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Hello, I am going to buy a house and can put about 25% down. Does it make sense? Can this give me a better rate? I know that putting down at least 20%  makes difference but is it worth putting more than 20% down

Hello. Is getting a full approval means a commitment for the borrower?
cookie monster
I think housing has stabilized here in downtown Minneapolis, how are things going in your neck of the woods?

Not that I think that it is a great investment just now, but I bought a condo not too long ago and do not regret it.
25th-Feb-2009 09:29 am - The crisis of credit:
tree in rain
This group has been quiet for a while, but I'm breaking the silence to share a video made by Jonathan Jarvis, a master's student at Art Center in Pasadena. He does an excellent visual presentation of the credit crisis and how it affected the economy and the housing market to lead to the current situation.

The Crisis of Credit Visualized from Jonathan Jarvis on Vimeo.
22nd-Jun-2008 08:23 pm(no subject)
what's the best way to save a down payment for a house? or what did you do?

this year, my significant other and I decided to live solely off his income. first we put all my income onto my student loans, which were paid off in march. since then we have been stashing my income into a standard savings account at my bank (pnc). we have about $5k saved and I thought once we got a bit higher maybe we could move it to a money market account or something so it could earn more interest.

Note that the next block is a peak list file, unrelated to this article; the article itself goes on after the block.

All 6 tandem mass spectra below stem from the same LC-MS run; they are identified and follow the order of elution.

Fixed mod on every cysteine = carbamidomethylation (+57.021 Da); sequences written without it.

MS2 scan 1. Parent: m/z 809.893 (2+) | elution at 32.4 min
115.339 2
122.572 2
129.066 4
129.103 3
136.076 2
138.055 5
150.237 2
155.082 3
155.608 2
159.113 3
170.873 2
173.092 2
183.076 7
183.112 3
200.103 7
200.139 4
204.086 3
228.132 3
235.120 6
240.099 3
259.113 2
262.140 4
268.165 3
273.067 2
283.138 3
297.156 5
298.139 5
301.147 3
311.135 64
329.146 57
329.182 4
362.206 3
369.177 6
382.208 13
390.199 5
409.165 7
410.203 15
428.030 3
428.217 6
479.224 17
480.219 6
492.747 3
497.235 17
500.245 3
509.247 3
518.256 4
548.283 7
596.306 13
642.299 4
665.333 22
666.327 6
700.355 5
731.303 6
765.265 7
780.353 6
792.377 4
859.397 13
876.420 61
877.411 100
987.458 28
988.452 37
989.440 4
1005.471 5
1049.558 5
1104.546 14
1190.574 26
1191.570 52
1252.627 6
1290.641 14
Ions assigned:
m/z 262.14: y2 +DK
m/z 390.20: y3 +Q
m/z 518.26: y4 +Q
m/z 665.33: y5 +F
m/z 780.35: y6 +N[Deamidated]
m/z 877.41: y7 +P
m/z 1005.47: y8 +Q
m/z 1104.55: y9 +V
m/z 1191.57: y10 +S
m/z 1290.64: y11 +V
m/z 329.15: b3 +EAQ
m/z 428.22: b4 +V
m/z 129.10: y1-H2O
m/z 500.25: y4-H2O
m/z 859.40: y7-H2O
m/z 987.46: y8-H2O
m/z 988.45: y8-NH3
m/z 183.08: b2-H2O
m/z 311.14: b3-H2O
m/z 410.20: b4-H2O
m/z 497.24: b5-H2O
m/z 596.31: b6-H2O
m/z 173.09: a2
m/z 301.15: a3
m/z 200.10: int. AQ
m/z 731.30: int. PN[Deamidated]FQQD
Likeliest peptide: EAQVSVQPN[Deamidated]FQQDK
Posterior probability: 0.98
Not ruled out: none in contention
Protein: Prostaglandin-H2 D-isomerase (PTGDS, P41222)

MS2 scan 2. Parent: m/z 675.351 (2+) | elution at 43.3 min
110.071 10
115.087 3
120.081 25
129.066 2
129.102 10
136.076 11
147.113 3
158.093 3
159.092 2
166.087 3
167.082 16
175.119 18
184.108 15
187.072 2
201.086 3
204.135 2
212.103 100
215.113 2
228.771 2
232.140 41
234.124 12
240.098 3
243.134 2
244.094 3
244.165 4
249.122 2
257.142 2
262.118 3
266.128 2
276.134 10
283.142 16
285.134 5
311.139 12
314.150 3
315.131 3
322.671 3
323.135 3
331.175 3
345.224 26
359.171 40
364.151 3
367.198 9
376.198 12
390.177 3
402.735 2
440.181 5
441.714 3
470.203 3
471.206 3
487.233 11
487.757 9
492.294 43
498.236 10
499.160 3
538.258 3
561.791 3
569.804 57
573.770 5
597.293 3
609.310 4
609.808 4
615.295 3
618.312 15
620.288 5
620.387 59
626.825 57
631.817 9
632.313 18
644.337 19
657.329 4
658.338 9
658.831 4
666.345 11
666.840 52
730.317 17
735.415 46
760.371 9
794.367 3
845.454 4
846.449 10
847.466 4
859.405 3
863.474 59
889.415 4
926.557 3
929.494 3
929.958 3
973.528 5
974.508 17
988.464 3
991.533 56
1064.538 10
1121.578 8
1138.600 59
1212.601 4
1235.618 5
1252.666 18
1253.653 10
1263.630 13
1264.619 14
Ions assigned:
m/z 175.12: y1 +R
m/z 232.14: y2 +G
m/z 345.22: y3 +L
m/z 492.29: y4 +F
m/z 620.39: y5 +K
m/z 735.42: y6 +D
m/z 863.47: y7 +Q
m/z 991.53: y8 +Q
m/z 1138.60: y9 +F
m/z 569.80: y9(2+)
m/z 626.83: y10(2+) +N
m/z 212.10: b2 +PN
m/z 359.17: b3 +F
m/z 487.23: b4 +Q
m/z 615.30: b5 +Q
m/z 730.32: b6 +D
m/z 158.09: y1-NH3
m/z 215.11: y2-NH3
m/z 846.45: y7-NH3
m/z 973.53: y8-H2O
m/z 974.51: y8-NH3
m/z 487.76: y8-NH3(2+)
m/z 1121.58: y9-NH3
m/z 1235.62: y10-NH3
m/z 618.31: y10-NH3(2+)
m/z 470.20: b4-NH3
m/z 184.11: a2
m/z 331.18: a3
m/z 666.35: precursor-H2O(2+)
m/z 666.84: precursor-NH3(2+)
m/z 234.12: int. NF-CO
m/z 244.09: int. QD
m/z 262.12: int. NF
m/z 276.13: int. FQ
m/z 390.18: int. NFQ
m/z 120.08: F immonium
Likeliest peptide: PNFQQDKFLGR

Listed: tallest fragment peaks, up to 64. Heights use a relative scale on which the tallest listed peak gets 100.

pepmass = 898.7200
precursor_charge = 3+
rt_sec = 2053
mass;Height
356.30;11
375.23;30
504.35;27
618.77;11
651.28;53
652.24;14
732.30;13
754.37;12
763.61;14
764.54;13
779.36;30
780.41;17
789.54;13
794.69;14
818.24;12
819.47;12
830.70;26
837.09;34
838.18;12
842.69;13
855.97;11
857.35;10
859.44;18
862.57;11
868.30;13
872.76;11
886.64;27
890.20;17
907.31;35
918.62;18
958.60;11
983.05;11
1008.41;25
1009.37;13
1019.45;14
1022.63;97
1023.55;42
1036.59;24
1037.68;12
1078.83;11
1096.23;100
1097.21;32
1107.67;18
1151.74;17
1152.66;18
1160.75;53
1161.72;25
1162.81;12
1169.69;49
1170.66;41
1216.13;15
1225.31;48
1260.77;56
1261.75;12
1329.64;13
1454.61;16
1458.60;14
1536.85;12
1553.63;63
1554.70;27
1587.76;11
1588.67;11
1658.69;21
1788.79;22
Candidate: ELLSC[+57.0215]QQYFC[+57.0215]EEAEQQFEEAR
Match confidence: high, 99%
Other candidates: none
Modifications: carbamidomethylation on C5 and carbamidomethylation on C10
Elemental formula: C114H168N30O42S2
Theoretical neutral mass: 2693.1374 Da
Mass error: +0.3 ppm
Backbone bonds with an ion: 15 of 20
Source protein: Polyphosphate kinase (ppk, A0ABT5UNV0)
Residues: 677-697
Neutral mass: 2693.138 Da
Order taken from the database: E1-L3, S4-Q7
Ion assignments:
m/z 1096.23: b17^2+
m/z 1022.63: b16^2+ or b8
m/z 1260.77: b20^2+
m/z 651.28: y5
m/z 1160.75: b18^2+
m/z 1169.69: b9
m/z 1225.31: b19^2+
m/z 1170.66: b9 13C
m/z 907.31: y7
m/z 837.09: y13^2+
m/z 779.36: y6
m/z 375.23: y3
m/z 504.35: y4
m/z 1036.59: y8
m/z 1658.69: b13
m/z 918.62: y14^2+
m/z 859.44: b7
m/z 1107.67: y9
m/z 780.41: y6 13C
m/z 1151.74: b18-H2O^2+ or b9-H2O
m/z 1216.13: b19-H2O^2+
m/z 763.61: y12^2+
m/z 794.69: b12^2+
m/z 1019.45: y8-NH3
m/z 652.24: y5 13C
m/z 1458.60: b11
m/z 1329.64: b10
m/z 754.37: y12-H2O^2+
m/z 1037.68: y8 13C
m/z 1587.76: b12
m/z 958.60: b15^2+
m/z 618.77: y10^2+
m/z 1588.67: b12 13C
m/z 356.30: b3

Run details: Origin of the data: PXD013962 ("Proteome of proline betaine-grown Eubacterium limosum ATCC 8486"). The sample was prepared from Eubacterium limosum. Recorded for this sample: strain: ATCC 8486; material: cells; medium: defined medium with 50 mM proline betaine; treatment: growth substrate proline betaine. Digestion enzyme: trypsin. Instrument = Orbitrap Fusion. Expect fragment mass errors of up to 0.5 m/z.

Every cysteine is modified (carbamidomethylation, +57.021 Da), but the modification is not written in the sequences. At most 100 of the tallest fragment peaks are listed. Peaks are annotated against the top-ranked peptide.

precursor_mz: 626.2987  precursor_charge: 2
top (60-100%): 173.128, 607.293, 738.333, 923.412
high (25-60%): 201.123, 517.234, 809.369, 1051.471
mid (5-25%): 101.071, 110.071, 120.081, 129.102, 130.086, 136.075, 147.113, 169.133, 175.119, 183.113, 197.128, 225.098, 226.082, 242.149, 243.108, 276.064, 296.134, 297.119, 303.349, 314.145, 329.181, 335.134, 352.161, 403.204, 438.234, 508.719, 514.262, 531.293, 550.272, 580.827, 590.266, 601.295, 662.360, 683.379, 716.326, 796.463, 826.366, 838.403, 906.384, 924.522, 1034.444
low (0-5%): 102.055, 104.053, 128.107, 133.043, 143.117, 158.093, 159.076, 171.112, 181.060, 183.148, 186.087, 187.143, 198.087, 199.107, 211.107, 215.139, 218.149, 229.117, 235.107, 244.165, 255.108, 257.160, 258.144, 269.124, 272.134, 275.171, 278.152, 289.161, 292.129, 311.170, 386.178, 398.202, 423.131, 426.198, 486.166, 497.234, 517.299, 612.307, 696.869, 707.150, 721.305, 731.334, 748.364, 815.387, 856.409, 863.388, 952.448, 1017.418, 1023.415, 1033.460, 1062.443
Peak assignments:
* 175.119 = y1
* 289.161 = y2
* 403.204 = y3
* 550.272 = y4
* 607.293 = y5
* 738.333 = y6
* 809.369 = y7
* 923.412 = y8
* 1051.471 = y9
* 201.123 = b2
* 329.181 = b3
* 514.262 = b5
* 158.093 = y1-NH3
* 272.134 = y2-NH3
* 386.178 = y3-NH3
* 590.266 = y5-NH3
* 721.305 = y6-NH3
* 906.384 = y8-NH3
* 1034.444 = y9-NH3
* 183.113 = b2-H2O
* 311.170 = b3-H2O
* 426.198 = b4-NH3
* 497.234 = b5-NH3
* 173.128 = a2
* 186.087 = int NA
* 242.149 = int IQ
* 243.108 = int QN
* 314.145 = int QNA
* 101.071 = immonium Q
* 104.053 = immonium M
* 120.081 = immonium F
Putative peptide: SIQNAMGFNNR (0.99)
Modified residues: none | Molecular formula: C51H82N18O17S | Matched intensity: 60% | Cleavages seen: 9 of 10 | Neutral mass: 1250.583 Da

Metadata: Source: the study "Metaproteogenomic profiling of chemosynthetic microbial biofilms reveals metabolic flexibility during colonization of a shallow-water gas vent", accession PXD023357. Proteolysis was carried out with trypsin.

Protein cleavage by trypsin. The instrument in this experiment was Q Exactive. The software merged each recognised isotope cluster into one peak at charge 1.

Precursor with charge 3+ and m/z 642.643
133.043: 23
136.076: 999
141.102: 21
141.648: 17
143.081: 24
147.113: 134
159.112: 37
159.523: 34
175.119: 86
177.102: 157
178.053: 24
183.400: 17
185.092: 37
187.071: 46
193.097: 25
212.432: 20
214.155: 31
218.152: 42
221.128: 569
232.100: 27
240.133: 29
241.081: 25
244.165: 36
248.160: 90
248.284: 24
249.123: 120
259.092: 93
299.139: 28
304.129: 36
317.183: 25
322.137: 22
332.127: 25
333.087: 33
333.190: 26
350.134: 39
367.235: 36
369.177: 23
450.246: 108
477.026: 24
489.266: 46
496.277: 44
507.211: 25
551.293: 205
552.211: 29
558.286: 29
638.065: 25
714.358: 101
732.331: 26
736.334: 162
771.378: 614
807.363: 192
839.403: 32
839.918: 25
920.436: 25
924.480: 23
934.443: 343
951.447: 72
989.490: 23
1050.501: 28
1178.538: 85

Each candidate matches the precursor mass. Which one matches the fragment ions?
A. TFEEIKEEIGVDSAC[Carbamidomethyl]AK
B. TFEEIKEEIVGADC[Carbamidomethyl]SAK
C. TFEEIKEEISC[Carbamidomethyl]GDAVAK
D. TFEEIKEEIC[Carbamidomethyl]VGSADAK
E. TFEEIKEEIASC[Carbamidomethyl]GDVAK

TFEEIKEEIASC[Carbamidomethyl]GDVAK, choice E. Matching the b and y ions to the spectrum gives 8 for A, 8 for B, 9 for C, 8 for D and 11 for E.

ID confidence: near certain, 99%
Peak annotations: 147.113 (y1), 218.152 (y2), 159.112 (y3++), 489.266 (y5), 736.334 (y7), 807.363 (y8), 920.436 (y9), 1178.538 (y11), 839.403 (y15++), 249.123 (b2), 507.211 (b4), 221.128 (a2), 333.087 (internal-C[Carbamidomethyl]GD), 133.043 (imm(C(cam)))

4th-Apr-2008 07:16 pm(no subject)
Hey all, I've got a first time homebuyer question:

(I'm buying my first house. I'm 23, making $32,000 a year and want to get something around $90,000-110,000. My credit is good (~730), I have no debts, and I have $22,000 in my bank accounts.)

I'm looking at two financing options, and wondering if I'm missing something:

[b]Broker:[/b] Will take 3% down, will require PMI, closing costs will be $2,000-3,000, APY will be ~5.75.

[b]Bank:[/b] Requires 5% down, requires no PMI, will pay closing costs, APY ~6.125.

Assuming I'm not planning on pouring money into equity, I don't see how the bank isn't a phenomenally better option. If the PMI is $40/month, it seems like the broker would have to offer a rate that was ~7/8 of a point less just to make up the difference in monthly payments.

Is there something I'm missing here? Is the bank simply the best way to finance, or are there other factors that might make a broker a better option?

7th-Mar-2008 02:51 am(no subject)
hello! just found this community. thanks for all the great info!

here's a question -- does one's home equity just 'drop'? or do you need a re-appraisal in order for that to happen?

we put down 10% on our house last year, and I'm sitting here watching the news about house prices dropping 10 percent in some areas (not mine yet, i dont think) and wondering if one day we'll suddenly be sitting on something where we owe more than our mortgage.

we would like to refinance if rates drop, but if that means opening the door to an appraisal that comes in less than last year's appraisal, i would reconsider it.
29th-Feb-2008 07:12 am(no subject)
Really cool resource


The housing market continues to tumble in the Bay Area. New statistics show home sales dropping to a 20 year low and housing prices falling nearly 9 percent and it doesn't sound like things are going to get better any time soon.